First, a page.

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If m and k are non-zero integers, is m a multiple of k?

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If m and k are non-zero integers, is m a multiple of k?  [#permalink]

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New post 16 Sep 2012, 04:28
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If m and k are non-zero integers, is m a multiple of k?

(1) (m^2+m)/k is an integer.
(2) m=2k^2−3k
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Re: If m and k are non-zero integers, is m a multiple of k  [#permalink]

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New post 16 Sep 2012, 05:44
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navigator123 wrote:
If m and k are non-zero integers, is m a multiple of k?
(1) (m2+m)/k is an integer.
(2) m=2k2−3k


(1) \(\frac{m^2+m}{k}=\frac{m(m+1)}{k}\).
\(m\) and \(m+1\) are consecutive integers, so they don't have any common factor except 1 (they are co-prime).
So, \(k\) must be a factor of either \(m\) or \(m+1.\)
Not sufficient.

(2) Dividing through by \(k\) gives \(\frac{m}{k}=2k-3\) which is an integer, therefore \(k\) must be a divisor of \(m.\)
Sufficient.

Answer B.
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Re: If m and k are non-zero integers, is m a multiple of k  [#permalink]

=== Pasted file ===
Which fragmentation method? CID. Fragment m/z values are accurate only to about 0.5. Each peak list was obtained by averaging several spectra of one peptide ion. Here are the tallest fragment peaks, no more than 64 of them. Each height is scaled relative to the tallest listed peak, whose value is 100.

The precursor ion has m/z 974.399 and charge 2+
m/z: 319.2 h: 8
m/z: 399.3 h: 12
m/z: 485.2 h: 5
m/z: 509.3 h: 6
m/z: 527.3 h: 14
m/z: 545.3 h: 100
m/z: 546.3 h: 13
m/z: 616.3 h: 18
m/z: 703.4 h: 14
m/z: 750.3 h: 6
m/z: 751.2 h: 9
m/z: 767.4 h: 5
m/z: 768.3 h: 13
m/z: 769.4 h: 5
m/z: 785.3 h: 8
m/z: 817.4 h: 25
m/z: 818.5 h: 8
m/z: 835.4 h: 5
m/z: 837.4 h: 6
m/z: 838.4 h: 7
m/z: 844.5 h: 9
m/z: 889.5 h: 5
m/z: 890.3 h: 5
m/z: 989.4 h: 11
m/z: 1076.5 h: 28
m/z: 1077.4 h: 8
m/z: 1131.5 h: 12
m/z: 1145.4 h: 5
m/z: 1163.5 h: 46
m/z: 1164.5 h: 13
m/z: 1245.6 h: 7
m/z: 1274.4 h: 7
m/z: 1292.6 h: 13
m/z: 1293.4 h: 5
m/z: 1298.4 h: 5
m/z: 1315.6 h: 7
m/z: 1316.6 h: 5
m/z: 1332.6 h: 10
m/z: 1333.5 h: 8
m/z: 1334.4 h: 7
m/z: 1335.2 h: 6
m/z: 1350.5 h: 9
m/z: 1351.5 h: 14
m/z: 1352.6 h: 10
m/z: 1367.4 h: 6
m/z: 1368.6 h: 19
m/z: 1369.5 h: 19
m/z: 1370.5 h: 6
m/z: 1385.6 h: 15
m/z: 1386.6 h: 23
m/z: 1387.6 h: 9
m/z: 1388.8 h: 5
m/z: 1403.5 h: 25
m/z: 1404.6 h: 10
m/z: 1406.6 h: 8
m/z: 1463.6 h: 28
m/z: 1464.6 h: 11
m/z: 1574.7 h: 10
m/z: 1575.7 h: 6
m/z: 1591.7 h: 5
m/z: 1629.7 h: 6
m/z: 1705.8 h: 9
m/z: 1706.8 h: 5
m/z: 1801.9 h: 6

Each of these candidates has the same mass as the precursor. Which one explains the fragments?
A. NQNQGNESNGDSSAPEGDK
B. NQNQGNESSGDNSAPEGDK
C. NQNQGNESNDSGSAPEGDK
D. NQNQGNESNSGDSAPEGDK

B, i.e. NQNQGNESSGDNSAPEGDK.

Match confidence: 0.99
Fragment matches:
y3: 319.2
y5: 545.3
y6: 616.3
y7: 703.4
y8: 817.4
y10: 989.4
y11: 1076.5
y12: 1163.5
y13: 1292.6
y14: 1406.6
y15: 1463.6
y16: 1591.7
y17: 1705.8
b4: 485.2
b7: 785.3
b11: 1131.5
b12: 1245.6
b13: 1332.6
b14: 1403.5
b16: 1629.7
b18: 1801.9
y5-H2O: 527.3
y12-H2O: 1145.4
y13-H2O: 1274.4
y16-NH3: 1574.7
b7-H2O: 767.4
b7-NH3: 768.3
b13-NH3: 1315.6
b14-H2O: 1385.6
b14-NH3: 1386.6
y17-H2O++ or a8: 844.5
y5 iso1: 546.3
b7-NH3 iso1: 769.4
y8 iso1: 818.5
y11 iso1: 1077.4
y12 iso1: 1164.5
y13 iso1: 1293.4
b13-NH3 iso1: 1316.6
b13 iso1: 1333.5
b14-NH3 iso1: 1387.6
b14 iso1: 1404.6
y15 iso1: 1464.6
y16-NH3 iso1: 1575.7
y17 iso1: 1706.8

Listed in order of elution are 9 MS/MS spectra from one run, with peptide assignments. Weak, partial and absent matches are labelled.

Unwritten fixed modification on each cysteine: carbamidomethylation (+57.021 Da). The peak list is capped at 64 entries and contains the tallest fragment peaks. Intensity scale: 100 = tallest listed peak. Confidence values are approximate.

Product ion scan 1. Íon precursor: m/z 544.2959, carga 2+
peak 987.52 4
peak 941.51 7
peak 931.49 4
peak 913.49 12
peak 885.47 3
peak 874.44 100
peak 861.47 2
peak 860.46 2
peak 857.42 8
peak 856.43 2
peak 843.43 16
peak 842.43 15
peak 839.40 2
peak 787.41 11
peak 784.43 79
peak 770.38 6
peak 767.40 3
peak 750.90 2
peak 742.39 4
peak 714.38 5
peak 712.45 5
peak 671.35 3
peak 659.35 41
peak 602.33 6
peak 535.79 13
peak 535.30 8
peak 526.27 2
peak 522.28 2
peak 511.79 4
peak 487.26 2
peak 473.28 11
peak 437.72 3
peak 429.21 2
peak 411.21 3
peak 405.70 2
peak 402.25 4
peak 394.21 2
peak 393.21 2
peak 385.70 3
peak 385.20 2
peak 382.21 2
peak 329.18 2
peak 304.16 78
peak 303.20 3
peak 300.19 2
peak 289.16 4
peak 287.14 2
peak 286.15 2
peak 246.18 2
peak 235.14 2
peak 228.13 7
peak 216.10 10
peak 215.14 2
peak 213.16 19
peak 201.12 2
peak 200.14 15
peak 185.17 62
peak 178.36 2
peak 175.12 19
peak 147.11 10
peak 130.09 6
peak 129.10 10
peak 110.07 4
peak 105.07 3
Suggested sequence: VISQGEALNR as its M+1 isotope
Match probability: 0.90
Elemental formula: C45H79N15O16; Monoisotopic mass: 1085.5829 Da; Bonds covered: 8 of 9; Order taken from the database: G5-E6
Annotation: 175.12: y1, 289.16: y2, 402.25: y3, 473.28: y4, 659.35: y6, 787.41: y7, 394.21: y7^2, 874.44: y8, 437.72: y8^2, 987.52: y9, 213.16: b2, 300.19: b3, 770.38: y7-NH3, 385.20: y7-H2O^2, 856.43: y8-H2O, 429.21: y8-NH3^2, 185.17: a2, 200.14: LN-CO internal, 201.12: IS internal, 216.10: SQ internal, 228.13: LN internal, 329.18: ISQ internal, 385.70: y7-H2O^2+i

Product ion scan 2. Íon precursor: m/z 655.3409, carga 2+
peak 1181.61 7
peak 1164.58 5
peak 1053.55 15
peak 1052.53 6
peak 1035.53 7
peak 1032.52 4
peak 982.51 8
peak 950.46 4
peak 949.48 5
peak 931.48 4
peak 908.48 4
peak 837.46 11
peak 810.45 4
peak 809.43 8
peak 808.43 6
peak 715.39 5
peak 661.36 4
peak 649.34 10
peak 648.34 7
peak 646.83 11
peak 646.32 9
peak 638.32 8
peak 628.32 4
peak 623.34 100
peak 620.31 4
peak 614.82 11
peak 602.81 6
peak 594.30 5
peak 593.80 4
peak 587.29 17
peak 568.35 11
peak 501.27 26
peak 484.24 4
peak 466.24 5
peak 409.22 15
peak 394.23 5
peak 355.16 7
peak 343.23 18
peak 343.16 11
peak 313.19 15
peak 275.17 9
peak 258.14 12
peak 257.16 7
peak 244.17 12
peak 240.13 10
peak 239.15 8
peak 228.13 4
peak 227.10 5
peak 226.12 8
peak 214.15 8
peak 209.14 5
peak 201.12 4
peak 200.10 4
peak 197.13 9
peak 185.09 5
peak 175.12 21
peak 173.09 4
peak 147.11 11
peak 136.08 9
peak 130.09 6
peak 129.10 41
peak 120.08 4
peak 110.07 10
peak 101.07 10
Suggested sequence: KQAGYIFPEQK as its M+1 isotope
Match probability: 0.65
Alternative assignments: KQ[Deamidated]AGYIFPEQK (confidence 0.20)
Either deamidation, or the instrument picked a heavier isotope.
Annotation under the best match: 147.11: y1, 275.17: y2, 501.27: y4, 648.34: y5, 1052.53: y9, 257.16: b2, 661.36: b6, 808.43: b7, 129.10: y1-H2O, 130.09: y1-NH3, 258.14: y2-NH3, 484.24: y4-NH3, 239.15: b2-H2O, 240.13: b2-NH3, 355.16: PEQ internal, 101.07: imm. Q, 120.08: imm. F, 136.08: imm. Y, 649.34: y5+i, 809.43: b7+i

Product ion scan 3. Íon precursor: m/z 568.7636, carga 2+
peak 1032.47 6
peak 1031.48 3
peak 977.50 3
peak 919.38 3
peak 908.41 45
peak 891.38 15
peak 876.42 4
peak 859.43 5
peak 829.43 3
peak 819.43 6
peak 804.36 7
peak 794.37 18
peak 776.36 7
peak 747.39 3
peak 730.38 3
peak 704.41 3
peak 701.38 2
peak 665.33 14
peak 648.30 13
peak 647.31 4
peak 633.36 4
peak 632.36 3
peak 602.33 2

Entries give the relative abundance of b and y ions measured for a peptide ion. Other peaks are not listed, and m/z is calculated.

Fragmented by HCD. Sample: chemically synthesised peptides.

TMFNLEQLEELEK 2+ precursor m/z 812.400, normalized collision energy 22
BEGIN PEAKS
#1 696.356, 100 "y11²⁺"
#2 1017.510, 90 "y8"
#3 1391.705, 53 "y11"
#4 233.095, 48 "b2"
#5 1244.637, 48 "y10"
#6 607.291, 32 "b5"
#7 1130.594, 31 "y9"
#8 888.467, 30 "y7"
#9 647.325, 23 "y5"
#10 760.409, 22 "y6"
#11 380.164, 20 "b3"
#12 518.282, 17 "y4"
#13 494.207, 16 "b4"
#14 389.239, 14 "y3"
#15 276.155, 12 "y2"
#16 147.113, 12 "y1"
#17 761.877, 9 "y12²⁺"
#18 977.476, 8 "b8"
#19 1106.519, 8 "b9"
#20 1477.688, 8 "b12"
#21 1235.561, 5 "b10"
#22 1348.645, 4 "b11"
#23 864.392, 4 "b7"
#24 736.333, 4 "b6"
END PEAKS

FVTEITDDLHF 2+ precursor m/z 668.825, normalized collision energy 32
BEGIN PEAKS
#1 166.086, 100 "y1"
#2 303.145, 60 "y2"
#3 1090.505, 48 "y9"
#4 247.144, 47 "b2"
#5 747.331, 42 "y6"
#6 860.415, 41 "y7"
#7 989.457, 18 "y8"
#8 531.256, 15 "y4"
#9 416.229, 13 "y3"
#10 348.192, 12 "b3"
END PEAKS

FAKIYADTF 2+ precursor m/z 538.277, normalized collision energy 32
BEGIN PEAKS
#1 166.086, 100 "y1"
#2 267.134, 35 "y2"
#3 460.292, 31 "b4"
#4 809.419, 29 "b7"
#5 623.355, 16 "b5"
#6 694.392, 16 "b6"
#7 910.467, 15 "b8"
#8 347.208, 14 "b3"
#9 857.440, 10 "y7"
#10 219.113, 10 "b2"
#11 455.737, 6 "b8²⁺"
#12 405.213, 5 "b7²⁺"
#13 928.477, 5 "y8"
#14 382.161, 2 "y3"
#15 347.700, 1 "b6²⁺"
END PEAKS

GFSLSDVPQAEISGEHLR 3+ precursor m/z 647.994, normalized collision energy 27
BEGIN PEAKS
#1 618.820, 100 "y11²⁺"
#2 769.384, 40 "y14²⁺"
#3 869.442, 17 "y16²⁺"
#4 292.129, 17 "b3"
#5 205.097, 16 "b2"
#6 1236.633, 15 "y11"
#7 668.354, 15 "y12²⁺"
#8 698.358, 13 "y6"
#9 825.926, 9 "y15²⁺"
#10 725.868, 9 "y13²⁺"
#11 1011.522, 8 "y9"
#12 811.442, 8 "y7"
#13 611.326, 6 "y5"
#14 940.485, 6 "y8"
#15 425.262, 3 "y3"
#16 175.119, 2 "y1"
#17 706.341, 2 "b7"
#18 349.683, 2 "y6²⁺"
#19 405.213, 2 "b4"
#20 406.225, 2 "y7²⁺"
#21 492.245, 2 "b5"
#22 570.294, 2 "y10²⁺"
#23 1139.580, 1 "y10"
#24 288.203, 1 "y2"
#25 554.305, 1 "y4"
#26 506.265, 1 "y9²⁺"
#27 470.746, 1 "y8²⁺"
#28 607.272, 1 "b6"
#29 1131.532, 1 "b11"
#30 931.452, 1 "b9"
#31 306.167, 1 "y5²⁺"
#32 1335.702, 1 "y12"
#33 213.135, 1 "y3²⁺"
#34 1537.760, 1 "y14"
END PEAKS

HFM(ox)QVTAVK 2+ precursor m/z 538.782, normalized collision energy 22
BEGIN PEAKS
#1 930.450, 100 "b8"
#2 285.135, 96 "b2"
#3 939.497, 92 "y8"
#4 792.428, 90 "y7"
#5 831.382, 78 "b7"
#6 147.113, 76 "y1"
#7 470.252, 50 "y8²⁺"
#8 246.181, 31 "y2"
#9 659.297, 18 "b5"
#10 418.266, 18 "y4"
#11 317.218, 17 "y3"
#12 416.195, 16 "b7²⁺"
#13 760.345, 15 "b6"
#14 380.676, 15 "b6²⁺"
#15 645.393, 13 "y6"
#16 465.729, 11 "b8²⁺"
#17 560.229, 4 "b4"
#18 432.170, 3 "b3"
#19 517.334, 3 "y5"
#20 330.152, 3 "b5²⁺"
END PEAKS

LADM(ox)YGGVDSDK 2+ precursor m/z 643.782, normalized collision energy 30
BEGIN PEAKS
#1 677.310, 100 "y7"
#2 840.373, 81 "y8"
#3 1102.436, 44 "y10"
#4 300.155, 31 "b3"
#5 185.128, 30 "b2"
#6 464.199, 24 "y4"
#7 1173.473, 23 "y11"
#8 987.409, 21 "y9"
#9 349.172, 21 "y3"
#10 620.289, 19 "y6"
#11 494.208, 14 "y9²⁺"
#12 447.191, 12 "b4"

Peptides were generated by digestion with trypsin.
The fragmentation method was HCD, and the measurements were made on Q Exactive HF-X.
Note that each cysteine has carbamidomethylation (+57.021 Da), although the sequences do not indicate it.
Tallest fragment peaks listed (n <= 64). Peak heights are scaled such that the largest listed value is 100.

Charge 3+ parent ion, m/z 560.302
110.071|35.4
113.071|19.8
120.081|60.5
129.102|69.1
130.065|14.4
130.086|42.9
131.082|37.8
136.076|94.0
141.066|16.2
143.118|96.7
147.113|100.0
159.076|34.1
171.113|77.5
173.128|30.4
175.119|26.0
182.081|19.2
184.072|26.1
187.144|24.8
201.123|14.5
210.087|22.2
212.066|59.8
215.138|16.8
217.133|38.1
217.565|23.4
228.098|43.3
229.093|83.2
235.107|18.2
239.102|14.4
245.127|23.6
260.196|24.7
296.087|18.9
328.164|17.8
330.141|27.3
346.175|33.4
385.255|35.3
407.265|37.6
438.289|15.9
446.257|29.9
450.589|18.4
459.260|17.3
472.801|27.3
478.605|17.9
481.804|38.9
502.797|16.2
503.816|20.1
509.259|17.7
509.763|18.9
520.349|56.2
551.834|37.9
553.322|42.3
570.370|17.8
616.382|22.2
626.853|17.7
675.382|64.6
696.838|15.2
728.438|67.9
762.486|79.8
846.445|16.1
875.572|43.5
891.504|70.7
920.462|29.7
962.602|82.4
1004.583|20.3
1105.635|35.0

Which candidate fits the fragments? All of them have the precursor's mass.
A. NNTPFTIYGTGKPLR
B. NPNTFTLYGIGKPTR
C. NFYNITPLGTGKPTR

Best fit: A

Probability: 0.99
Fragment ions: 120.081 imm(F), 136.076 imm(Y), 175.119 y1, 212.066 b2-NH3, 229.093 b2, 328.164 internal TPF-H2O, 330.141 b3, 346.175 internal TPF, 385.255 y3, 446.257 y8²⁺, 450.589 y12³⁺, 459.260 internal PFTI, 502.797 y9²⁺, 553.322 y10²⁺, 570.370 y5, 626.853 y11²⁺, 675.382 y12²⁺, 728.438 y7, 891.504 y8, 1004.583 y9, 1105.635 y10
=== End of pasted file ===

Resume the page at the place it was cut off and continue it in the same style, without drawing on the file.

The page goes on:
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New post 16 Sep 2012, 10:37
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navigator123 wrote:
If m and k are non-zero integers, is m a multiple of k?
(1) (m2+m)/k is an integer.
(2) m=2k2−3k



The catch is what eva said,
Two consecutive integers are co prime !!

if that doesnt strike you, put in some value.


Remember, the difference between an identity and an equation.
An equation is tru for certain values of variable, whereas an identity is true for all values of variables.
Here what we are given is an Identity on the set of integers so put in a value which proves this wrong

And also remember oone more thing, if a value you put into it satisfies doesn't mean that it is true, but if it doesn't satisfiy it does mean that it is not true


Here put m = 3 and take k = 4
m(m+1) = 3*4 = 12, K divides 12 but k doesnt divide 3, hence not sufficient.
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Re: If m and k are non-zero integers, is m a multiple of k?  [#permalink]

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New post 03 Feb 2014, 06:58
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Pretty straight forward B.

Little bit different explanation than above posts.

(1) \(\frac{(m^2+m)}{k}\) is integer.

\(\frac{m^2}{k}+\frac{m}{k}\) is integer. It is possible that \(\frac{m^2}{k}\) and \(\frac{m}{k}\) each is integer and their sum is integer. But it is also possible that both of these are non-integers that add up to an integer. Hence not sufficient.

(2) \(m = 2K^2-3k\)

\(m = k(2k-3)\)

\(\frac{m}{k} = 2k-3\). Clearly an integer. sufficient.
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Re: If m and k are non-zero integers, is m a multiple of k?  [#permalink]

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Re: If m and k are non-zero integers, is m a multiple of k?   [#permalink] 14 Jul 2018, 12:30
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